Network Rail, the company which runs everything on Britain's railways apart from the trains, saw its debts soar by almost £1bn to more than £28bn in the past six months.
Commuters may not be surprised to discover that the infrastructure group admitted it had missed punctuality targets.
Network Rail said that £2.06bn investment in lines and stations – including redeveloping Reading station and works on the East Coast and West Coast main lines – saw net borrowings rise from £27.2bn in March to £28.04bn in September.
Network Rail's finance director, Patrick Butcher, played down concerns about the debt pile.
"We need to borrow to invest to make the railway bigger, because more and more people want to use it," he said.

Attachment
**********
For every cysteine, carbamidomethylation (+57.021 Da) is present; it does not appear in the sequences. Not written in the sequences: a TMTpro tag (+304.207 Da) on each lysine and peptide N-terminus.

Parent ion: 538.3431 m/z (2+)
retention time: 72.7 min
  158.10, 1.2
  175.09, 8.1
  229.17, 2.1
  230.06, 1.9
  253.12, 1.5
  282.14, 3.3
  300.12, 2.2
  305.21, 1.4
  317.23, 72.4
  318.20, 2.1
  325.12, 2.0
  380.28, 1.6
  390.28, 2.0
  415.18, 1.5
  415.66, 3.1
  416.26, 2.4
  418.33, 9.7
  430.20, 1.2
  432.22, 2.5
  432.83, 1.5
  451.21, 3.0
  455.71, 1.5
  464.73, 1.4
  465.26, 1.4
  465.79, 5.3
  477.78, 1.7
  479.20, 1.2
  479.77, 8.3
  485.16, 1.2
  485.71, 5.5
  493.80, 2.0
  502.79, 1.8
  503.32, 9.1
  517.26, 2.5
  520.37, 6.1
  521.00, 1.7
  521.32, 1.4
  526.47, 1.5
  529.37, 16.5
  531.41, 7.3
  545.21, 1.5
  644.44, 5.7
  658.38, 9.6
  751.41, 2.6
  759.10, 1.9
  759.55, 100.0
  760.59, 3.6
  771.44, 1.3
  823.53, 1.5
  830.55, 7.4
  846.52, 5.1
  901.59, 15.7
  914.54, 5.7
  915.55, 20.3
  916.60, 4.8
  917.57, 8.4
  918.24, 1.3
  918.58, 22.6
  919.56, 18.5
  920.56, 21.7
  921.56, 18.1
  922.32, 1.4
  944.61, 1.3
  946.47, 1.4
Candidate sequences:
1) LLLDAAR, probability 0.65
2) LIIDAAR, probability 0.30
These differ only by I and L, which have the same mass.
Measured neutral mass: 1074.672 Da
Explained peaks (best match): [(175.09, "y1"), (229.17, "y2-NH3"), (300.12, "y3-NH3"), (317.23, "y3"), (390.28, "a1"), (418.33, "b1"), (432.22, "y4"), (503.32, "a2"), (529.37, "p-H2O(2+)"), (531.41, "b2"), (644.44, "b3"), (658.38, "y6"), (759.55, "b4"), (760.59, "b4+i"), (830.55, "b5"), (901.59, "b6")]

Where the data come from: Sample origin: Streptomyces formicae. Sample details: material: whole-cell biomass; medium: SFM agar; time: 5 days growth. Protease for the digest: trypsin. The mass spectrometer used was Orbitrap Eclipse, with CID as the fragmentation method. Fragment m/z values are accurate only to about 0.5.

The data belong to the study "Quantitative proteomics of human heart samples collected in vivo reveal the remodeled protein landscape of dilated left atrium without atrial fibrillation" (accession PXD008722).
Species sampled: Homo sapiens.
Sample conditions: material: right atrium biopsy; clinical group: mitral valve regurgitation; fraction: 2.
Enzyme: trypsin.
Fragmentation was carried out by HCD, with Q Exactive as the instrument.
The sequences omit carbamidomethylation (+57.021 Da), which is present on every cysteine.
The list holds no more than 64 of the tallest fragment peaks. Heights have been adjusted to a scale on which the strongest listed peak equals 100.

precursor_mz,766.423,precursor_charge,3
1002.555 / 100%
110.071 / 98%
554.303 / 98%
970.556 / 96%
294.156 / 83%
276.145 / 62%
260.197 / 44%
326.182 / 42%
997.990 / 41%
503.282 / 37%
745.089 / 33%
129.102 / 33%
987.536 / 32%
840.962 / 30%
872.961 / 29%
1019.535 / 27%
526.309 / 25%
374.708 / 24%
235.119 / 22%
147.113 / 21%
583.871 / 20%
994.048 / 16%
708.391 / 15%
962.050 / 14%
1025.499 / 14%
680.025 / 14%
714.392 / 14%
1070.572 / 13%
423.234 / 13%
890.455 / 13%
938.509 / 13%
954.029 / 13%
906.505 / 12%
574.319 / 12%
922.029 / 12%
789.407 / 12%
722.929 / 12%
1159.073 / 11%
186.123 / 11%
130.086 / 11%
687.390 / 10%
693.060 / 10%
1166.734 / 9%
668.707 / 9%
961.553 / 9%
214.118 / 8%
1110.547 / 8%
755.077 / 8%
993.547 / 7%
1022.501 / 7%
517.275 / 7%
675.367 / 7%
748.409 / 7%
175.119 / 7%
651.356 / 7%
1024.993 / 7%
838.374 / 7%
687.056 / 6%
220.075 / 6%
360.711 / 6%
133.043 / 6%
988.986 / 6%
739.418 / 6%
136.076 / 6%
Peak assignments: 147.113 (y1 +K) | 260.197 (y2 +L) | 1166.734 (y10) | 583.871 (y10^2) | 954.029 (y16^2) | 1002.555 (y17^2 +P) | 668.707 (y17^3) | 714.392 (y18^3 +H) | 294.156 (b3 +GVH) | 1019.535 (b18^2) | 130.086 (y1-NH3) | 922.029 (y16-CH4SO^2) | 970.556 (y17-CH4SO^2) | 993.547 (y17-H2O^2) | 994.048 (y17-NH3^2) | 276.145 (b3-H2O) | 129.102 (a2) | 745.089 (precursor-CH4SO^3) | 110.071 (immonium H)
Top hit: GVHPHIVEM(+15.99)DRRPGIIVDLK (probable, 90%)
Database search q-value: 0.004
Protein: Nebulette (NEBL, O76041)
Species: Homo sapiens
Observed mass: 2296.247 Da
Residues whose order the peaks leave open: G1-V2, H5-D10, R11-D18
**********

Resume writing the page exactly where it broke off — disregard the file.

The business receives a taxpayer subsidy worth £3.5bn a year to look after railway tracks and signals, with its debt guaranteed by the Government.
Mr Butcher said: "Our asset base is £45bn compared to a debt of £28bn. If you look at any other utility business, like National Grid or Thames Water, it's a fairly typical ratio. Providing our asset values keep going up – and they are, because they are driven by growing income streams from more passengers – then high debt levels are perfectly acceptable."
Network Rail, which is a not-for-dividend company and has no shareholders, said it was also hit by the increase in the valuation of RPI-linked bonds, after it raised £1.5bn this year by issuing six new sterling and dollar bonds. It said the value of the railway network rose from £43.1bn at the end of March to £45.3bn at the end of September.